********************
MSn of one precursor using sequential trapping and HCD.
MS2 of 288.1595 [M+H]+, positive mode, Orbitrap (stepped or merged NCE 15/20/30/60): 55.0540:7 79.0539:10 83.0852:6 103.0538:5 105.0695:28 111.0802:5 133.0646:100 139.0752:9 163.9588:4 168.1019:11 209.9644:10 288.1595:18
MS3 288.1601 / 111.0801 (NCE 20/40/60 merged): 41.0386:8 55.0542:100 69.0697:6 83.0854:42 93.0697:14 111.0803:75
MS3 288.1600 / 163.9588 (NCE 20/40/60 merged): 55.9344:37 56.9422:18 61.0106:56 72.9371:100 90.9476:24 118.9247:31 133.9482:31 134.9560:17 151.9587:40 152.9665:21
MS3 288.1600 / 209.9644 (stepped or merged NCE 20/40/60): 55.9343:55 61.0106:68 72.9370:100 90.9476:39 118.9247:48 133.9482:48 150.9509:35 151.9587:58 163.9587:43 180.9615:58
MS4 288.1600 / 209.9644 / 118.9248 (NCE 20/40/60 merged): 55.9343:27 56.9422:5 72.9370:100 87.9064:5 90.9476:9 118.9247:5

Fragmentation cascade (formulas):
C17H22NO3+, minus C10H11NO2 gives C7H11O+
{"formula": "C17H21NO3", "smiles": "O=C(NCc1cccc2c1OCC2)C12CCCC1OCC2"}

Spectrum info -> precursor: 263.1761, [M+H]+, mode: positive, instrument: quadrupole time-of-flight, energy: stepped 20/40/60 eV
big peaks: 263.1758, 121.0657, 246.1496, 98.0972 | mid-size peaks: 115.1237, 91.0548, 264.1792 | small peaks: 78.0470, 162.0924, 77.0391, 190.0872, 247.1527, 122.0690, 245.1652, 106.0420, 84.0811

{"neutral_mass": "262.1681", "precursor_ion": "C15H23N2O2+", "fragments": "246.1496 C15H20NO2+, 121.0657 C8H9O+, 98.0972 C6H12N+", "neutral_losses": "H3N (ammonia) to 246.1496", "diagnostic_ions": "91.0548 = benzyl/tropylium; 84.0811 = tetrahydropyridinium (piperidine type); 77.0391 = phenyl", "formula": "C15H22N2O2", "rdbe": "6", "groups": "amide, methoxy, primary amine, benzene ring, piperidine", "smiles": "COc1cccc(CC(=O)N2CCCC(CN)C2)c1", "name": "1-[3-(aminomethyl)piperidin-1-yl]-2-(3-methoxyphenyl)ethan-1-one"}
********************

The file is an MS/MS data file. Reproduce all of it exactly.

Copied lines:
MSn of one precursor using sequential trapping and HCD.
MS2 of 288.1595 [M+H]+, positive mode, Orbitrap (stepped or merged NCE 15/20/30/60): 55.0540:7 79.0539:10 83.0852:6 103.0538:5 105.0695:28 111.0802:5 133.0646:100 139.0752:9 163.9588:4 168.1019:11 209.9644:10 288.1595:18
MS3 288.1601 / 111.0801 (NCE 20/40/60 merged): 41.0386:8 55.0542:100 69.0697:6 83.0854:42 93.0697:14 111.0803:75
MS3 288.1600 / 163.9588 (NCE 20/40/60 merged): 55.9344:37 56.9422:18 61.0106:56 72.9371:100 90.9476:24 118.9247:31 133.9482:31 134.9560:17 151.9587:40 152.9665:21
MS3 288.1600 / 209.9644 (stepped or merged NCE 20/40/60): 55.9343:55 61.0106:68 72.9370:100 90.9476:39 118.9247:48 133.9482:48 150.9509:35 151.9587:58 163.9587:43 180.9615:58
MS4 288.1600 / 209.9644 / 118.9248 (NCE 20/40/60 merged): 55.9343:27 56.9422:5 72.9370:100 87.9064:5 90.9476:9 118.9247:5

Fragmentation cascade (formulas):
C17H22NO3+, minus C10H11NO2 gives C7H11O+
{"formula": "C17H21NO3", "smiles": "O=C(NCc1cccc2c1OCC2)C12CCCC1OCC2"}

Spectrum info -> precursor: 263.1761, [M+H]+, mode: positive, instrument: quadrupole time-of-flight, energy: stepped 20/40/60 eV
big peaks: 263.1758, 121.0657, 246.1496, 98.0972 | mid-size peaks: 115.1237, 91.0548, 264.1792 | small peaks: 78.0470, 162.0924, 77.0391, 190.0872, 247.1527, 122.0690, 245.1652, 106.0420, 84.0811

{"neutral_mass": "262.1681", "precursor_ion": "C15H23N2O2+", "fragments": "246.1496 C15H20NO2+, 121.0657 C8H9O+, 98.0972 C6H12N+", "neutral_losses": "H3N (ammonia) to 246.1496", "diagnostic_ions": "91.0548 = benzyl/tropylium; 84.0811 = tetrahydropyridinium (piperidine type); 77.0391 = phenyl", "formula": "C15H22N2O2", "rdbe": "6", "groups": "amide, methoxy, primary amine, benzene ring, piperidine", "smiles": "COc1cccc(CC(=O)N2CCCC(CN)C2)c1", "name": "1-[3-(aminomethyl)piperidin-1-yl]-2-(3-methoxyphenyl)ethan-1-one"}